Search by BoMiProt ID - Bomi207


Primary Information

BoMiProt ID Bomi207
Protein Name Acyl-CoA-binding protein
Organism Bos taurus
Uniprot IdP07107
Milk FractionExosome
Ref Sequence Id NP_001106792.1
Amino Acid Lenth 87
Molecular Weight 10044
Fasta Sequence https://www.uniprot.org/uniprot/P07107.fasta
Gene Name DBI
Gene Id 768330
Protein Existence Status Reviewed: Experimental evidence at protein level

Secondry Information

Presence in other biological fluids/tissue/cells mainly cytosolic, and the highest concentration is found in liver
Protein Function potential role in acyl-CoA metabolism, the protein may have neurotransmitter activity; important role in intracellular acyl-CoA transport and pool formation and therefore also for the function of long chain acyl coA esters as metabolites and regulators of cellular functions; play a role in the sequestration, transport, and distribution of longchain acyl-CoAs in cells
Biochemical Properties Bovine and rat liver acyl-CoA-binding proteins (ACBP) were found to exhibit a much higher affinity for long-chain acyl-CoA esters than both bovine hepatic and cardiac fatty-acid-binding proteins; bind acyl- CoA esters, but not fatty acids; bind saturated acyl-CoA esters with chain lengths from 8 to 18 carbon atoms with high affinity, but is unable to bind free fatty acids; FABP from bovine heart and liver exhibited much lower affinity for both [1-4C]hexadecanoyl-CoA and cis- 9-[1-14C]octadecenoyl-CoA than bovine and rat liver ACBP; bovine liver (l-ACBP) contains no cysteine; t-ACBP have now been isolated from three different species and all testes specific-ACBP contain three cysteine; The binding site is located in a hydrophobic groove on the surface of liver-ACBP; l-ACBP does not bind fatty acids, acyl carnitines, cholesterol and a number of nucleotides; the binding affinities decrease with increasing ionic strength of the buffer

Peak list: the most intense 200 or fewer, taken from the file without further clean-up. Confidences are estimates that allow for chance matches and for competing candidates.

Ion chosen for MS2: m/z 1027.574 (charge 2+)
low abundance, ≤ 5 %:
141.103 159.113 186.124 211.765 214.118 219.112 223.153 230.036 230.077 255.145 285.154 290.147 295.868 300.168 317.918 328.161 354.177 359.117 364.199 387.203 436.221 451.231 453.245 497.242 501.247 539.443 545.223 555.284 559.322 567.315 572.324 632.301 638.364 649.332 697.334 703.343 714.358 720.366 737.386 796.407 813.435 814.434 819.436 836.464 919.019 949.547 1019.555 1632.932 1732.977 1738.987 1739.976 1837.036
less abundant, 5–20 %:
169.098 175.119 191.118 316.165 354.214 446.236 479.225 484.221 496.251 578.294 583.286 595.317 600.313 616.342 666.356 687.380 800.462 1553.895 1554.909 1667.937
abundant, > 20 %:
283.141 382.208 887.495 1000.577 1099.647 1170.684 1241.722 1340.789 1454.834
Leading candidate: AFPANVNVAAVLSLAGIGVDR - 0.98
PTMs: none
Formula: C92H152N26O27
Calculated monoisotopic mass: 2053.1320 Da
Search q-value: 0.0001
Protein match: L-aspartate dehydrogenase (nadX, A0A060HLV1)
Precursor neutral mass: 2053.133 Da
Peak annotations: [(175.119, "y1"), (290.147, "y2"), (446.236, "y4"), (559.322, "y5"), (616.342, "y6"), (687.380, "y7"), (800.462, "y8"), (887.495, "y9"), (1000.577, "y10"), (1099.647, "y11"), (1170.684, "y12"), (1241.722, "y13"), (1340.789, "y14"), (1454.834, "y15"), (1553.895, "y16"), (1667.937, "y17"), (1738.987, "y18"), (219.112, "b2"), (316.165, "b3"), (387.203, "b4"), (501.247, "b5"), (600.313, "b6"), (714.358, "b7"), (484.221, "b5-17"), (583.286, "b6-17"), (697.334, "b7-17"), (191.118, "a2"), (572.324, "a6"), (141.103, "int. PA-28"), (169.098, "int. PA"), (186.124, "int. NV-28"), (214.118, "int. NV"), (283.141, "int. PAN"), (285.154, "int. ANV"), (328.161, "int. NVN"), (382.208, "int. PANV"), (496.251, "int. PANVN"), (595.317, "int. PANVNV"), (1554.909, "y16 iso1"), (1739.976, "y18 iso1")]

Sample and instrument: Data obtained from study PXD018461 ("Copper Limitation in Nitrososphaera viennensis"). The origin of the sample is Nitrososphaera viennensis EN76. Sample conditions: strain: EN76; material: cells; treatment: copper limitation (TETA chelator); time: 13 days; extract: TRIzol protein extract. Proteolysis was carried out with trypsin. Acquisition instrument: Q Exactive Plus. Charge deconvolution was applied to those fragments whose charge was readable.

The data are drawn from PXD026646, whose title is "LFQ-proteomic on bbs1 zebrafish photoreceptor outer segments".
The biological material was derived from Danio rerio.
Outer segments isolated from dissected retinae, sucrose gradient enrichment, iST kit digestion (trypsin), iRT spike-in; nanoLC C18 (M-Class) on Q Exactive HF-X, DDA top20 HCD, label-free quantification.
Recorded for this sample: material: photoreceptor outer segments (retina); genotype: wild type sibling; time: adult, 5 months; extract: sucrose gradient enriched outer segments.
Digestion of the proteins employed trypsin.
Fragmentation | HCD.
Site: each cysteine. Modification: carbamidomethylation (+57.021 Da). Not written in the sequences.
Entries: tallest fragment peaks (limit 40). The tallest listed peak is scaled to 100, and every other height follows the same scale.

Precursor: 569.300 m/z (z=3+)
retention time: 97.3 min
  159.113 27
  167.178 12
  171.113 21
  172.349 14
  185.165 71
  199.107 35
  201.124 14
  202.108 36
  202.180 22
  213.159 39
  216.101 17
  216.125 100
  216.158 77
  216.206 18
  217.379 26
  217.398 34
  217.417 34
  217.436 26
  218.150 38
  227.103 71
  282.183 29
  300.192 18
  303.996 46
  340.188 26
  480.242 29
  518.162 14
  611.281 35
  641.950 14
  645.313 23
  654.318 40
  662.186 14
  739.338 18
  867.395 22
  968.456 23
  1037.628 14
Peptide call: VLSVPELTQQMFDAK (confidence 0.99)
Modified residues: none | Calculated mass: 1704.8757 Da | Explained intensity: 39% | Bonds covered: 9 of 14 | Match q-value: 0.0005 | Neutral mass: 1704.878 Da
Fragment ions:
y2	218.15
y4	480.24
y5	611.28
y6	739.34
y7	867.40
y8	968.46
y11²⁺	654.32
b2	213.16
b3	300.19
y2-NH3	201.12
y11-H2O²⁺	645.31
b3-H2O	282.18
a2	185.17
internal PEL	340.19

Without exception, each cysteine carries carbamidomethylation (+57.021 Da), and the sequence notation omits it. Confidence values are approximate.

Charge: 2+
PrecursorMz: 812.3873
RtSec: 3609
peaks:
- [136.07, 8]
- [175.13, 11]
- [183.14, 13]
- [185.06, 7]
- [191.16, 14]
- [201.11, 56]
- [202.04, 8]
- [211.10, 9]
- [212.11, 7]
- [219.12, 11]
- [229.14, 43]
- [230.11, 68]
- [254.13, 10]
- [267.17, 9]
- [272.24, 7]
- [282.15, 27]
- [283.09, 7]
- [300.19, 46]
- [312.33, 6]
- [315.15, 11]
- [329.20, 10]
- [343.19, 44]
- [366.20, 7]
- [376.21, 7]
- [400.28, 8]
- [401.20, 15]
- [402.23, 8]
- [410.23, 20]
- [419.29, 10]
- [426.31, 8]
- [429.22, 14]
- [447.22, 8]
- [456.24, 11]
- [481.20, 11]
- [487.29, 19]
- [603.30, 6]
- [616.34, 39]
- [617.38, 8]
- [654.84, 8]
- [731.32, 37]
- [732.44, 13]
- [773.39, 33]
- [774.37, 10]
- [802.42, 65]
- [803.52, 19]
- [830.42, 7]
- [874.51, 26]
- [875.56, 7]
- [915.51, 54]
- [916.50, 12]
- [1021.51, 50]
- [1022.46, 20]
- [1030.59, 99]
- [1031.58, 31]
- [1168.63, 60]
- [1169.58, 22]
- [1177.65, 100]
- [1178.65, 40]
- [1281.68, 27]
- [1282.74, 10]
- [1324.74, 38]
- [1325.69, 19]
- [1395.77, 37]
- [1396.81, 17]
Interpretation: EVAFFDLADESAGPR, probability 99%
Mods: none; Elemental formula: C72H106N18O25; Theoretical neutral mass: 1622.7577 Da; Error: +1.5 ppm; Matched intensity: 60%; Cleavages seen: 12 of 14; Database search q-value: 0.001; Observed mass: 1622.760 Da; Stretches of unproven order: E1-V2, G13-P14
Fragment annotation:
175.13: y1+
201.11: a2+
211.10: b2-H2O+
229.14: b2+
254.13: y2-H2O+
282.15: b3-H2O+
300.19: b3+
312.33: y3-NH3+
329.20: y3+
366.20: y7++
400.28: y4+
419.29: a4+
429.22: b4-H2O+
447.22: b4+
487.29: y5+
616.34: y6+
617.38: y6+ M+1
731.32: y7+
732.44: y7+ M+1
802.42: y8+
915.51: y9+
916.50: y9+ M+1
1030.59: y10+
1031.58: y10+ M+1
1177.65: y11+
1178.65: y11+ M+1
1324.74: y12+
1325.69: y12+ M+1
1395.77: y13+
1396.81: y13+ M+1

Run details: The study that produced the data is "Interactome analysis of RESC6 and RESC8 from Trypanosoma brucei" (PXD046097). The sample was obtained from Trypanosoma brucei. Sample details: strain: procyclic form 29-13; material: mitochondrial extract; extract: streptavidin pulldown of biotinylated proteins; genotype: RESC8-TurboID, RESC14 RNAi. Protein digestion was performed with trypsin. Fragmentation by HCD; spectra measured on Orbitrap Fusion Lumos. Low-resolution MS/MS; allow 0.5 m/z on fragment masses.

Significance in milk involved in acetate and FA activation and intracellular transport in mammary gland
PDB ID 1ACA, 1HB6, 1HB8, 1NTI, 1NVL, 2ABD,
Bibliography 1. Rosendal, J., Ertbjerg, P., & Knudsen, J. (1993). Characterization of ligand binding to acyl-CoA-binding protein. The Biochemical Journal, 290 ( Pt 2), 321–326. https://doi.org/10.1042/bj2900321.
2. Shang, X., He, Y., Zhang, L., Chen, B., He, C. J., Cheng, H. H., & Zhou, R. J. (2006). Molecular cloning of the rice field Eel Nup93 with predominant expression in gonad and kidney. Acta Genetica Sinica, 33(1), 41–48. https://doi.org/10.1016/S0379-4172(06)60006-1.
3. Soupene, E., Serikov, V., & Kuypers, F. A. (2008). Characterization of an acyl-coenzyme A binding protein predominantly expressed in human primitive progenitor cells. Journal of Lipid Research, 49(5), 1103–1112. https://doi.org/10.1194/jlr.M800007-JLR200.
4. Bionaz, M., & Loor, J. J. (2008). Gene networks driving bovine milk fat synthesis.pdf. BioMed Central, 9, 366. https://doi.org/doi:10.1186/1471-2164-9-366.
5. Rasmussen, J. T., Börchers, T., & Knudsen, J. (1990). Comparison of the binding affinities of acyl-CoA-binding protein and fatty-acid-binding protein for long-chain acyl-CoA esters. The Biochemical Journal, 265(3), 849–855. https://doi.org/10.1042/bj2650849.
6. Whetstone, H. D., Hurley, W. L., & Davis, C. L. (1986). Identification and characterization of a fatty acid binding protein in bovine mammary gland. Comparative Biochemistry and Physiology. B, Comparative Biochemistry, 85(3), 687–692. https://doi.org/10.1016/0305-0491(86)90068-4.
7. Mikkelsen, J., & Knudsen, J. (1987). Acyl-CoA-binding protein from cow. Binding characteristics and cellular and tissue distribution. The Biochemical Journal, 248(3), 709–714. https://doi.org/10.1042/bj2480709.